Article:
Some folks would say it’s the sign of an impending cold winter…
What with the numbers of bears we’ve seen in just a two-day span, gorging themselves
on berries and apparently the prolific wild cherries that grow plentiful in the
Smokey Mountains.

Twelve bears and counting.

An amazing feat really given that we’ve been coming to this area on and off now for 35
years and have seen maybe a total of 5 bears over the course of that time—
and those were just at a glance here or there.

Today we ran into 5 more bears with one almost literally running into me.
We were actually walking through a field along the woodline, walking away from one of
the few remaining original cabins in Cades Cove when my husband turned to say something to me
yet he could only muster that single word again, BEAR!!

I turned just in time to see a small black bear right behind me before he kindly bolted
into the woods.

Next, as we were exiting out of the cove we saw a mom and cub perched high in the wild
cherry trees enjoying a late brunch.

Then later in the evening, on one final drive through the cove,
we came upon another young bear eating fast and furiously…


(all bears seen in Cades Cove / Julie Cook / 2018)

Not knowing when I’ll make it back this way, as it’s been about 5 years since our last trip,
I savor these moments.
Breathing in deeply, holding it as long as possible before slowly exhaling.

These snippets, these glimpses of things that are truly greater than our hurly-burly
hectic ant-like lives…
lives spent hurrying here and there as we always seem oh so preoccupied and
tremendously busy…I consider these moments, these gifts of time, one of the
greatest privileges offered.

Being able to see animals in their natural habitat, in a place that is stopped in time,
doing what they do best…simply living and being the wild animals that they are…
is a gift…a gift offered by the Creator to one of the created…

For by him all things were created, in heaven and on earth, visible and invisible,
whether thrones or dominions or rulers or authorities—all things were created through him
and for him.

Colossians 1:16

good fruit, bad fruit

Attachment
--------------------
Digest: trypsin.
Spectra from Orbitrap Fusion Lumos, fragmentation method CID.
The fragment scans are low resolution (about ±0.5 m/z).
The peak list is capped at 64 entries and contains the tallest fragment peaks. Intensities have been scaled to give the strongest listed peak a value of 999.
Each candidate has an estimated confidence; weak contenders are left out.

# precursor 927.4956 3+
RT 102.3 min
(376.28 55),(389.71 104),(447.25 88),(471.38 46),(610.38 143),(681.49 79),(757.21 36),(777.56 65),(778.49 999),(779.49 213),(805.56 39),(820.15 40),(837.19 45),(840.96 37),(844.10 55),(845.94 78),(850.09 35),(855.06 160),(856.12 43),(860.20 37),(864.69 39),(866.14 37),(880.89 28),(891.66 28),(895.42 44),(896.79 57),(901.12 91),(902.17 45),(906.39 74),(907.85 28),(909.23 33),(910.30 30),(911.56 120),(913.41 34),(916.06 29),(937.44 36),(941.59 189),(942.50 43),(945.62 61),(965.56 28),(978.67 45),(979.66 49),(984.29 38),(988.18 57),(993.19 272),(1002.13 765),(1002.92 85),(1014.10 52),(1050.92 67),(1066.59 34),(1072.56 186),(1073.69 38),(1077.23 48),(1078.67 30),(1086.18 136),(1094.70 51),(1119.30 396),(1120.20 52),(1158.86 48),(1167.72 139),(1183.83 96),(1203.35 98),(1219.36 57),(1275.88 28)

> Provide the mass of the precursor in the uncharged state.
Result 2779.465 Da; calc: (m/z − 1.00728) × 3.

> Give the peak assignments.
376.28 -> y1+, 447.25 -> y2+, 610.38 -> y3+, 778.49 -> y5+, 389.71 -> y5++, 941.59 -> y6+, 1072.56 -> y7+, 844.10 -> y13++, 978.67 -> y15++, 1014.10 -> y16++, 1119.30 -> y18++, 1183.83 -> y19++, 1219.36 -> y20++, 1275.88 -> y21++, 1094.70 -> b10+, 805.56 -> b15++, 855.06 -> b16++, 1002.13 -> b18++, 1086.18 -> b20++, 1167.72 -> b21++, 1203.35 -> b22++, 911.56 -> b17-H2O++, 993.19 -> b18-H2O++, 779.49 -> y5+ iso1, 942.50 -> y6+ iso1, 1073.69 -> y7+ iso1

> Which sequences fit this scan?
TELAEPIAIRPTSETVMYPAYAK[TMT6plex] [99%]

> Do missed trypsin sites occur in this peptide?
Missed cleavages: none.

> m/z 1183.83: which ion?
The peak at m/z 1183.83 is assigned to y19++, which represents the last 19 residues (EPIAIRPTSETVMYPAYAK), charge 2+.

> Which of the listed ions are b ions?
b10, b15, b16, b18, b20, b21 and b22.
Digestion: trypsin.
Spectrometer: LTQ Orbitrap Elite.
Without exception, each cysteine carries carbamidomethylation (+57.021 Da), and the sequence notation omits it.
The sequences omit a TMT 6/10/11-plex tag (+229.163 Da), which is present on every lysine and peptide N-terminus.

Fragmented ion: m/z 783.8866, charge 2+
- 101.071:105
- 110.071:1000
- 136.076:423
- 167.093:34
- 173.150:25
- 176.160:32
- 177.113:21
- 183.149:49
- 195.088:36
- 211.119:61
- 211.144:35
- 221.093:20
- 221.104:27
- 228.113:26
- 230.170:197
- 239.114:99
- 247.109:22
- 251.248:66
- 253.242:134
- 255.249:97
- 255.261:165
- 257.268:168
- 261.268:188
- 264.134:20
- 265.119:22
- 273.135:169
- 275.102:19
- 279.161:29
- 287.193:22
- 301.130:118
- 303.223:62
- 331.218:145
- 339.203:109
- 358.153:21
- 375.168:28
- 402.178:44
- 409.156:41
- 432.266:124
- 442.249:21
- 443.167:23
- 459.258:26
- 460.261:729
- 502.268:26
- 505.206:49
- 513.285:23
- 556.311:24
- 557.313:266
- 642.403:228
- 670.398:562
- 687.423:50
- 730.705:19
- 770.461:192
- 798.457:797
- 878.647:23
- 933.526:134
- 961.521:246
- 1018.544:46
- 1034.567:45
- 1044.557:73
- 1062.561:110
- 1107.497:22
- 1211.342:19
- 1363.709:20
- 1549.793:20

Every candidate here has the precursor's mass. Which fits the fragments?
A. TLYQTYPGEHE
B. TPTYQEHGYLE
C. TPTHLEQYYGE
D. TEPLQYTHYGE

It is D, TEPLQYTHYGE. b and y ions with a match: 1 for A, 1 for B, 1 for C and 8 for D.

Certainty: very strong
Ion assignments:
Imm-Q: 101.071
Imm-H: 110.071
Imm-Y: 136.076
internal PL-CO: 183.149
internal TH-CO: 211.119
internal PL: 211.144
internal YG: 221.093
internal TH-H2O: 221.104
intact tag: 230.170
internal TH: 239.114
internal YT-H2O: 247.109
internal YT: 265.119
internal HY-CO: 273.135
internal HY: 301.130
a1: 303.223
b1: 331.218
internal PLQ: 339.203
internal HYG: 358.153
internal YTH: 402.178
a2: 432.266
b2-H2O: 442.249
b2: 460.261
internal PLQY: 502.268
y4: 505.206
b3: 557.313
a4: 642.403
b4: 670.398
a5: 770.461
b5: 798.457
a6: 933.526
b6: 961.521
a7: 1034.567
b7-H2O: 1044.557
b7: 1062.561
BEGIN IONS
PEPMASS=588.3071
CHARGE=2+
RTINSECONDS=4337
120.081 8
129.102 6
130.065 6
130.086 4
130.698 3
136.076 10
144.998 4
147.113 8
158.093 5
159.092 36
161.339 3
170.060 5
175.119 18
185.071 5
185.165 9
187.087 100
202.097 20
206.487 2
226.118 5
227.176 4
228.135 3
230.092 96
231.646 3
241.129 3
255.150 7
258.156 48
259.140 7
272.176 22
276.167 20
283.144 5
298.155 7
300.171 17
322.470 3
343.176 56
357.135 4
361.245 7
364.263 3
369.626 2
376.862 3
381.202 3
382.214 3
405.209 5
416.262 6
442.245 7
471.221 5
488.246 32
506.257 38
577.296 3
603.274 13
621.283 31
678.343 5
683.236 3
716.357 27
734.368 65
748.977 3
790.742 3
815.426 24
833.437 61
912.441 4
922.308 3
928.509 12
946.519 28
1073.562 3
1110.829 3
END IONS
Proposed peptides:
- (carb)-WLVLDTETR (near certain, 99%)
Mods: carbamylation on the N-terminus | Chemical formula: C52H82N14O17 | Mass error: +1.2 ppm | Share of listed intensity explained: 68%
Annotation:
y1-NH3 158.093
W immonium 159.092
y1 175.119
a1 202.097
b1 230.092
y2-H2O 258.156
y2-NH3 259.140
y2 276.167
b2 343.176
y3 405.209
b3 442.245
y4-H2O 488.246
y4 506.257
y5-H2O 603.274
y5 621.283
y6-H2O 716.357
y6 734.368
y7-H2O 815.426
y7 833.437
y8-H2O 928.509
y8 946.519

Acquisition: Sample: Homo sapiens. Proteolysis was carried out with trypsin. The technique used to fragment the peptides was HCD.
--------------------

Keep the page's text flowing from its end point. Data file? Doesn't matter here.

“Beautiful, enticing, forbidden fruit will be offered to you when your “hunger” is greatest.
If you are foolish enough to reach for it,
your fingers will sink into the rotten mush on the back side.
That’s the way sin operates in our lives. It promises everything.
It delivers nothing but disgust and heartache.”

James C. Dobson

It never seems to fail that at this time, each year, I offer up some thoughts
on the gathering of the harvest.

The notion of fruit and or vegetables–be they good or be they bad…

This as I muse over the idea of the labor of one’s hands as well as the required patience
and persistence of both watching and waiting for that labor to come to fruition.

And that’s because I am usually in the beginning stages of harvesting something
this same time of each and every year…

A few years back I posted a great deal about our vegetable garden.

From the tiling of the soil, to the planting of the seeds, to the nurturing of those
tiny first shoots, to the building of a scarecrow in order to keep pesky critters
from eating me out of house and home.


(our scarecrow 2014/ Julie Cook)

We had actually named the scarecrow Tom… after one of my husband’s lifelong friends.
They did favor just a tad.

There was even the tale of the cutting off of slivers of Irish Spring soap and scattering
said slivers around the outer edges, along the periphery of the garden,
as an “old timer” had told us it was an excellent critter deterrent.

Of which seemed to work…for a while.


(the soap and deterents from 2014 / Julie Cook)

But then my dad got sick and needed me.

And I couldn’t tend to Dad and a garden at the same time.
The garden was big and demanded a great deal of attention and time…two things
I had suddenly found myself without as the time and attention needed for Dad far
outweighed the time and attention needed by the corn and squash.

So the garden was abandoned.
Filled in and covered up about 4 years ago.

Yet happily, I still manage to find a few things in the yard of which I must
gather and harvest.

Be it those first deep purple blueberries fresh off the 4 ever growing blueberry bushes…
or those first blushing shades of color coming from the tomatoes I’ve managed to plant
in a few containers perched in the flower beds,
Or simply the monitoring of the growing apples…
I still find a deep sense of satisfaction when gathering and harvesting.

Those of you who have been with me for a while most likely recall that every year,
around this same time, we have trouble with our apple trees and the peach trees.

You may recall the tales of when the sun goes down in our neck of the woods
and we go off to bed, that there’s a magic signal which goes out to all the deer in the area…
a dinner bell so to speak, clanging in the night, for one and all to come and get it…
come on over to Julie’s house and nibble on her fruit trees.

And let’s not bring up my husband’s pecan orchard that he planted about 3 years back…
those 50 “trees” I lovingly refer to as our green Q-tips planted in long rows out in the yard…

Their plight has been equally perilous.

With our resident deer, it’s more of a mindset of eat, kill and destroy any
and all of Julie’s trees.

Their idea is not to merely eat the fruit but rather to eat all the leaves as well as
the entire tree, limbs and all.

And so it’s a bit of a chess match…
waiting ever so patiently to see who makes the first move—
me or the deer.